Ha
I have an AS in electronics, and a BS in bidness admin. The electronics was more rigorous, and more difficult. But in undergrad bidness school you learn where all that weird HR stuff comes from...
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Old 04-26-2011, 10:59 PM   #90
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There are a few DC plans that I have seen that beat a traditional pension... but they are very rare.

However, I have also seen a few DB plans that yield paltry benefits also.

Most retirement benefit plans (DB or DC) have been pared back by employers... except perhaps for govt plans.

I believe govt retirement plans will be pared back to reflect the norm in private industry.


The new normal: Employees will carry more of the burden for funding their retirement using their wages.

Yes.... not all DB plans are good.... the one I had before it was taken away (in the early 80s I might add)... was 1% for each year you worked... top 5 years of earnings... with estimated SS taken out...

SOOOO, if your pension calculation was less than what SS was paying, you got NOTHING from this plan... If you pension calculation was $1000 per month and SS paid you $800... you got $200 from the plan... big whoop...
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Old 04-26-2011, 11:02 PM   #91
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My answers to the two points you raise are that they are irrelevant to what I said previously.

I did not say it was relevant.... I asked a question to get your opinion... I guess you do not wish to state what yours is...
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Old 04-26-2011, 11:08 PM   #92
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I find it interesting that so many posters complain about getting screwed by their private employers and yet no one even suggests that they might have not gotten it so bad if they had a union standing behind then. There have even been a few comments on how unions are making things worse. Really? If you work for a unionized employer, cutting your wages or pension would not be so easy. I'm not talking about government, but private employers. As an example, unionized cashiers make a LOT more than non-unionized ones and have better benefits. They also are protected against arbitrary actions by management.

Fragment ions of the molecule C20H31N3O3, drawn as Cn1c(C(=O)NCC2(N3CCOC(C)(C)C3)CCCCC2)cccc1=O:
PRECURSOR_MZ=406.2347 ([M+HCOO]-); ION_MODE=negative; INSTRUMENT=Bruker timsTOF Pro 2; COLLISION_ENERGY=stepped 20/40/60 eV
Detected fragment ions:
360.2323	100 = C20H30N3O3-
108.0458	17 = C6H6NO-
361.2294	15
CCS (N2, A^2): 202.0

Those who believe, and I do, that big companies and political parties are out to put a wedge or otherwise divide the middle class against itself and reap the benefits, might want to consider that a union is the only way to get power back to those who do the work. Something about united we stand and divided we fall? If we, the workers fight each other, we all lose.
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Old 04-27-2011, 01:20 AM   #93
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If you work for a unionized employer, cutting your wages or pension would not be so easy.
Are you sure? I once w*rked in a unionized environment. Our "bargaining unit" included a few highly skilled (and paid) professionals an a lot of clerical workers. Once, at contract time, the company offered an across the board increase and the union wanted more for the clerical and a decrease for us professional staff. They even "told" us we had to strike for lower pay.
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Old 04-27-2011, 05:35 AM   #94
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...with estimated SS taken out...
Yes, that SS "offset" is a real problem with DB plans (most have it).

In addition, the company usually expects you to file for SS at age 62, and starts the reduction in your pension check at that time, regardless if you want to delay SS till FRA or age 70.

These plans worked for those ER folks who left after 30 years of service or some combo of years/age equal to a number (such as 85, as my place was), and well before age 62. However, they do face that future reduction due to the offset.

Unless you have other money to make up for the SS shortfall in the pension check, you are forced to take SS earlier than you may have wanted to.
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Old 04-27-2011, 07:33 AM   #95